In today’s language, Harriot Stanton Blatch was a suffragist nepo baby.
She was born in 1856 in Seneca Falls, New York, the sixth of Elizabeth Cady Stanton’s seven children. Throughout her childhood, reform occupied center stage in the household. Her mother was one of the organizers of the 1848 Women’s Rights Convention in Seneca Falls, which helped launch a movement that in some shape or form continues to this day. Harriot’s father, Henry, was an abolitionist, journalist, and politician.
Harriot received an undergraduate degree from Vassar College in 1878 and a master’s degree in 1894. In between, she joined the suffrage cause and helped her mother and her mother’s political partner, Susan B. Anthony, write their History of Woman Suffrage. Harriot also married a British businessman, William Henry Blatch, in 1882, and spent the next twenty years living in England with him and raising their two daughters, one of whom died young. By the 1890s, she’d become a proponent of “voluntary motherhood,” encouraging married women to choose when and how often to become pregnant, thus deciding when to have intercourse with their husbands.
(left to right: Nora Blatch, Elizabeth Cady Stanton, Harriot Stanton Blatch)
The Blatch family moved to New York City in 1902, following the death of Elizabeth Cady Stanton, and Harriot immersed herself in reform causes that highlighted the intersection of workers’ rights and women’s suffrage. After joining the Women’s Trade Union League, she founded, in 1907, what would come to be known as the Women’s Political Union. This brought some 20,000 New York City working women into the suffrage movement. Harriot further revitalized the movement by organizing public parades at a time when “proper” women didn’t flaunt themselves in such a way.
Harriot Stanton Blatch’s tactics and ideology overlapped with those of feminist Alice Paul; in 1915 she merged her Women’s Political Union with Paul’s Congressional Union, which became the National Woman’s Party. When the United States entered World War I, Harriot took on the directorship of the Woman’s Land Army, an organization that guaranteed farm labor would continue as American men joined the military.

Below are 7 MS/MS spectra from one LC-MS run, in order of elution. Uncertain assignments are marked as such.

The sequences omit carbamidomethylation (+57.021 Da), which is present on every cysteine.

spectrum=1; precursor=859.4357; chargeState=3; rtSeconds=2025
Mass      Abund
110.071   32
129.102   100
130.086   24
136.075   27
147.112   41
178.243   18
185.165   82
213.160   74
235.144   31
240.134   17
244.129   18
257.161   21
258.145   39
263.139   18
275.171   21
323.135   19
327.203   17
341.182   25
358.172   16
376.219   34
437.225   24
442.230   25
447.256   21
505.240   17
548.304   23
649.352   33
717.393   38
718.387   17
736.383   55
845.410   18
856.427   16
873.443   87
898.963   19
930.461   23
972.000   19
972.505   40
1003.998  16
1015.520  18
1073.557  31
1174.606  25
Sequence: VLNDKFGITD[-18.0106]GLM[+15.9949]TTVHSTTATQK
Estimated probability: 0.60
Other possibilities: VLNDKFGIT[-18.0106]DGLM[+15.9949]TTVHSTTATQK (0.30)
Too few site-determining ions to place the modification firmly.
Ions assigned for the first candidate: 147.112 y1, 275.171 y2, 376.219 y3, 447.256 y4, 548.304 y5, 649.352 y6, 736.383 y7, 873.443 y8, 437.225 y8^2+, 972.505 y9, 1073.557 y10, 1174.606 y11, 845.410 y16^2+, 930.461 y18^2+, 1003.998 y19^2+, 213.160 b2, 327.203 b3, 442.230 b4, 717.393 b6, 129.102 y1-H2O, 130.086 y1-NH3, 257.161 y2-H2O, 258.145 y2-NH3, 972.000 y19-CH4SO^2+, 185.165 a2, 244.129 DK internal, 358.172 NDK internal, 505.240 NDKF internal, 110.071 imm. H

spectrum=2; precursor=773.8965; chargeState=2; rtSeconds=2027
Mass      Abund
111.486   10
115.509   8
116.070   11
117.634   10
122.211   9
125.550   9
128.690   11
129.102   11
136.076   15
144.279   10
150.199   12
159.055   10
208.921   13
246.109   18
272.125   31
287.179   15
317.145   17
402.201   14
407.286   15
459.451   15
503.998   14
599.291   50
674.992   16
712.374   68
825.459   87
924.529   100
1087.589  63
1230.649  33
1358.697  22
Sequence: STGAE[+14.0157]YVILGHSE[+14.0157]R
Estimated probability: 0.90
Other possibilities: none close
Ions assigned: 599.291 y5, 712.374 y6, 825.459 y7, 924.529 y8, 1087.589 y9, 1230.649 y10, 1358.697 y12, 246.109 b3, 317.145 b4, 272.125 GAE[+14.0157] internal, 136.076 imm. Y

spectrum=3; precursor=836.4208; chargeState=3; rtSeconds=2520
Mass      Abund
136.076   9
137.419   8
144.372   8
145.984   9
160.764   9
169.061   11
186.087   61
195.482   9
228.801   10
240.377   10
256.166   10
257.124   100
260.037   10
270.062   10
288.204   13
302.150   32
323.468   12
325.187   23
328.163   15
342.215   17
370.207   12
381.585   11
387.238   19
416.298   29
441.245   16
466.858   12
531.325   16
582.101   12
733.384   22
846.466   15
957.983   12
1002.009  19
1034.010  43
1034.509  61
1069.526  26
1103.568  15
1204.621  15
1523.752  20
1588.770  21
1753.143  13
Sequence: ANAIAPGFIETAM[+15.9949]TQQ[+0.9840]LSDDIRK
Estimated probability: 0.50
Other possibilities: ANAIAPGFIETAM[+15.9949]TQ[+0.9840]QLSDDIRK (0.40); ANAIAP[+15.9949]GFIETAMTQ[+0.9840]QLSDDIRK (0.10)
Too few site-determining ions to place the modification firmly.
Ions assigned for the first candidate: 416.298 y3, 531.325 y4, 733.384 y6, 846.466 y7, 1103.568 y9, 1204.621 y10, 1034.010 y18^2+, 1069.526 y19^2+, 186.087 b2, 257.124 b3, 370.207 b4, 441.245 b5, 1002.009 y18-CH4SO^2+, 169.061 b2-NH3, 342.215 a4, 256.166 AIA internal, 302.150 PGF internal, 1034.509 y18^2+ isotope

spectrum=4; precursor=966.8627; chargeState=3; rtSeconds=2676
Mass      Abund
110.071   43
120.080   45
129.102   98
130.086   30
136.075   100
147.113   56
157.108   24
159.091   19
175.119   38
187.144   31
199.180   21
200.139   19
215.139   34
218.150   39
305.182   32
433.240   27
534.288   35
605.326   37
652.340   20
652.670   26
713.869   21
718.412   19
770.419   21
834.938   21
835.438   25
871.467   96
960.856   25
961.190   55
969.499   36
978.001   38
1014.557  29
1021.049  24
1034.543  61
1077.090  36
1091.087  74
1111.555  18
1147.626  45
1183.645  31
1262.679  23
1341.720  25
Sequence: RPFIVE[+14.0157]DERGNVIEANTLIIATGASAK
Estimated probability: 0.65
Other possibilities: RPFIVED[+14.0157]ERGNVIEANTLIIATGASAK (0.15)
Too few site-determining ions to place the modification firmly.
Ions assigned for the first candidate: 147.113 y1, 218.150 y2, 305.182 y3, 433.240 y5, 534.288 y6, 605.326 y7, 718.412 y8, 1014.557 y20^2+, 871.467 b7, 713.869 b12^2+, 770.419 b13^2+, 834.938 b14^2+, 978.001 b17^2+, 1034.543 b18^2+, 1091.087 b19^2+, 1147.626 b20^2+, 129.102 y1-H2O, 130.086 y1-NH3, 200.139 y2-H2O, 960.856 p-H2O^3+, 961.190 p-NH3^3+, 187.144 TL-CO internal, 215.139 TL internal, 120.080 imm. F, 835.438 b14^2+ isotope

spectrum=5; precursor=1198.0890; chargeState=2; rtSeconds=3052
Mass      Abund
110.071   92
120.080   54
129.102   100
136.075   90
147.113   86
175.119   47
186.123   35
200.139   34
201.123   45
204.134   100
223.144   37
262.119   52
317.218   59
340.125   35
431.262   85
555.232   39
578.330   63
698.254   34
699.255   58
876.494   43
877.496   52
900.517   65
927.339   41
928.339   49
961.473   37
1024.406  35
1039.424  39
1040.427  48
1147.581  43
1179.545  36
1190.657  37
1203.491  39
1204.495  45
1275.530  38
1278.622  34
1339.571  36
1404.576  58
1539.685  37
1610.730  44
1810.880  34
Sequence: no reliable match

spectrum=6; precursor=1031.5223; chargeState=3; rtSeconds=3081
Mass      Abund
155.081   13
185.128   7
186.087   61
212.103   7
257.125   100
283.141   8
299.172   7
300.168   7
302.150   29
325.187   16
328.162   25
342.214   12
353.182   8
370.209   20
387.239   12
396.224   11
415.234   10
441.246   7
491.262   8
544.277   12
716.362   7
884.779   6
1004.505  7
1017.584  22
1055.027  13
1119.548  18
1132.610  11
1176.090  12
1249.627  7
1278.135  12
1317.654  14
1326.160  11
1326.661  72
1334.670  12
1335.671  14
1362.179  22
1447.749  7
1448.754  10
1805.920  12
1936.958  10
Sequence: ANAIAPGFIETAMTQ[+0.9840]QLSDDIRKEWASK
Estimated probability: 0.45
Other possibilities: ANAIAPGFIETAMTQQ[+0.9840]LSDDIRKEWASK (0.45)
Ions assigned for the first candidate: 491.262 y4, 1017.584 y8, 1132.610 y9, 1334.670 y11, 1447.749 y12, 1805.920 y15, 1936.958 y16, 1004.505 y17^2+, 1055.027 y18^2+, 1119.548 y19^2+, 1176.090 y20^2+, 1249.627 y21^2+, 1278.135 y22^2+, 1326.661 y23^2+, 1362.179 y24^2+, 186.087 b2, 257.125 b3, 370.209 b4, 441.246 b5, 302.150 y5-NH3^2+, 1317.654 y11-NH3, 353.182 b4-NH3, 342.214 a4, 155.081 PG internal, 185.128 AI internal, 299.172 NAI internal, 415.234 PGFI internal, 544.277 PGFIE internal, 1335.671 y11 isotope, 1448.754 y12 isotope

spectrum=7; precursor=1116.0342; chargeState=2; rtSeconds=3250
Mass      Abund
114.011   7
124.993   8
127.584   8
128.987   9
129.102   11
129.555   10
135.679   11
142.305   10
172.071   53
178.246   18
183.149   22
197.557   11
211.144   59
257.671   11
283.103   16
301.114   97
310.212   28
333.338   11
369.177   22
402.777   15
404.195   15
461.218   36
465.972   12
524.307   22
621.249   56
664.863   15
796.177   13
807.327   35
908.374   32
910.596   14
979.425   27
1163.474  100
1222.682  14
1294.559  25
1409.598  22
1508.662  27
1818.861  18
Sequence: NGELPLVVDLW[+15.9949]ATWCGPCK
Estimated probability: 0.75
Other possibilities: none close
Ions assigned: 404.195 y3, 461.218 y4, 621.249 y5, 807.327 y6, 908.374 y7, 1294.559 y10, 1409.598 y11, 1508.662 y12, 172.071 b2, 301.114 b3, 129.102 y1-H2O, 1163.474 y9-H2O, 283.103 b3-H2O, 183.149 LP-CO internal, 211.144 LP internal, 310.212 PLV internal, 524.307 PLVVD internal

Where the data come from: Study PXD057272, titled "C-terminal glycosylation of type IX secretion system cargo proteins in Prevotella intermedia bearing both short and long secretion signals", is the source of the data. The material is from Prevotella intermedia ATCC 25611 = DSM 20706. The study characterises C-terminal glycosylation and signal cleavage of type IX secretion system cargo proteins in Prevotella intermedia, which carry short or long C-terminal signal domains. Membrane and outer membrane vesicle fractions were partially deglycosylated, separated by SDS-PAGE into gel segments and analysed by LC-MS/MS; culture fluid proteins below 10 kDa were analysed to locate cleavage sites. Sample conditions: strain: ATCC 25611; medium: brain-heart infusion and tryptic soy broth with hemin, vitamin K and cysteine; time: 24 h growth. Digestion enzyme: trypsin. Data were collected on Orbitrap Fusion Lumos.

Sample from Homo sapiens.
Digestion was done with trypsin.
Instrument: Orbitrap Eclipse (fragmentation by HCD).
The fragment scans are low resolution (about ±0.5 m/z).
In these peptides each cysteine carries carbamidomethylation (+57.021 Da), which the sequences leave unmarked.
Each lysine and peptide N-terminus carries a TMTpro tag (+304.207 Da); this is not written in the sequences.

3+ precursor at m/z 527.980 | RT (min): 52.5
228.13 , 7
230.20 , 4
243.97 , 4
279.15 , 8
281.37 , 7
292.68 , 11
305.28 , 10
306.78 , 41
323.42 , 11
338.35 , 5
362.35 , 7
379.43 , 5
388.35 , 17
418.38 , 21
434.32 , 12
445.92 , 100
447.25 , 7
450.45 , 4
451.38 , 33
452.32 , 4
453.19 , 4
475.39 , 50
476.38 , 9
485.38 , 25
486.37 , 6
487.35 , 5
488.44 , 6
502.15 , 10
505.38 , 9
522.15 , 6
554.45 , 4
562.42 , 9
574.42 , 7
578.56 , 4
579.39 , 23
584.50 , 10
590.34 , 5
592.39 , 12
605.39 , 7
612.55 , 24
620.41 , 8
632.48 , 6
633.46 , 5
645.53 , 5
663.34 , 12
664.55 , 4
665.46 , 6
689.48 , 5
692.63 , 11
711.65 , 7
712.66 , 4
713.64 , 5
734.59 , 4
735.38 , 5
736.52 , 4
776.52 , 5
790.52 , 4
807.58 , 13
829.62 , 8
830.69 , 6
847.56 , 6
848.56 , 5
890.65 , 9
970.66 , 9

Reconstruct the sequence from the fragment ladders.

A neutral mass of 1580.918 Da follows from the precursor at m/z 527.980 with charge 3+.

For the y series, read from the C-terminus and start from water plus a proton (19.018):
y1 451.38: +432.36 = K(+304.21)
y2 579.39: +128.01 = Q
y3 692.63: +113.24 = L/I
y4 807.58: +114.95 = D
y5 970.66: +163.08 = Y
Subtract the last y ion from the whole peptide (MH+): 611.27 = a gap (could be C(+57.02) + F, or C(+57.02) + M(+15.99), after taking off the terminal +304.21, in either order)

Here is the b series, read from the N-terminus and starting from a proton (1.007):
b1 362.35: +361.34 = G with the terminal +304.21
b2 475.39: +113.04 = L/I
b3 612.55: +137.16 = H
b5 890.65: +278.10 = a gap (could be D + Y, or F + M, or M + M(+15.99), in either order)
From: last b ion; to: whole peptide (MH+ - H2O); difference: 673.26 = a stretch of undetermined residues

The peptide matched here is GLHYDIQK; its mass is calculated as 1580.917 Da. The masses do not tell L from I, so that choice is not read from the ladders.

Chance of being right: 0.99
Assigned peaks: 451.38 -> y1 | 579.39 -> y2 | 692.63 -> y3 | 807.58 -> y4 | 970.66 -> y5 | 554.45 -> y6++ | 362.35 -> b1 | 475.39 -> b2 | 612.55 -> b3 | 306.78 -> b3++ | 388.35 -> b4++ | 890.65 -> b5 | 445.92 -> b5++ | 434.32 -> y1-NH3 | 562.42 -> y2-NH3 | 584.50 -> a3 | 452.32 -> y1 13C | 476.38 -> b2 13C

After the war, she published two books: Mobilizing Woman-Power, a celebration of women’s contributions to the war effort and a brisk reminder of their duties as citizens, and A Woman’s Point of View: Some Roads to Peace, which focused on the affects of war on women and children and the role of women in shaping peace.
The Nineteenth Amendment passed in 1920, guaranteeing most American women the right to vote. Harriot became a proponent of the Equal Rights Amendment, viewing it as the next necessary step to securing women’s rights. In 1922, she published a co-edited collection of her mother’s papers, Elizabeth Cady Stanton as revealed in her letters, diary, and reminiscences. Shortly before Harriot’s death in 1940, she finished (with the help of feminist Alma Lutz) her own autobiography, Challenging Years: The Memoirs of Harriot Stanton Blatch.
Historian Ellen Carol DuBois brought Harriot Stanton Blatch’s career to life in the 1997 prize-winning biography, Harriot Stanton Blatch and the Winning of Woman Suffrage. DuBois, now retired as a professor of history and gender studies at the University of California, Los Angeles, is considered a pioneer in the field of women’s history. As a graduate student at Northwestern University, DuBois became involved with the Chicago Women’s Liberation Union, the radical wing of the 1960s women’s rights movement. Her 1978 book, Feminism and Suffrage: The Emergence of an Independent Women’s Movement in America, 1848-1869, was considered for many years as the best book on the suffrage movement, inspiring many other historians to explore its multiple facets.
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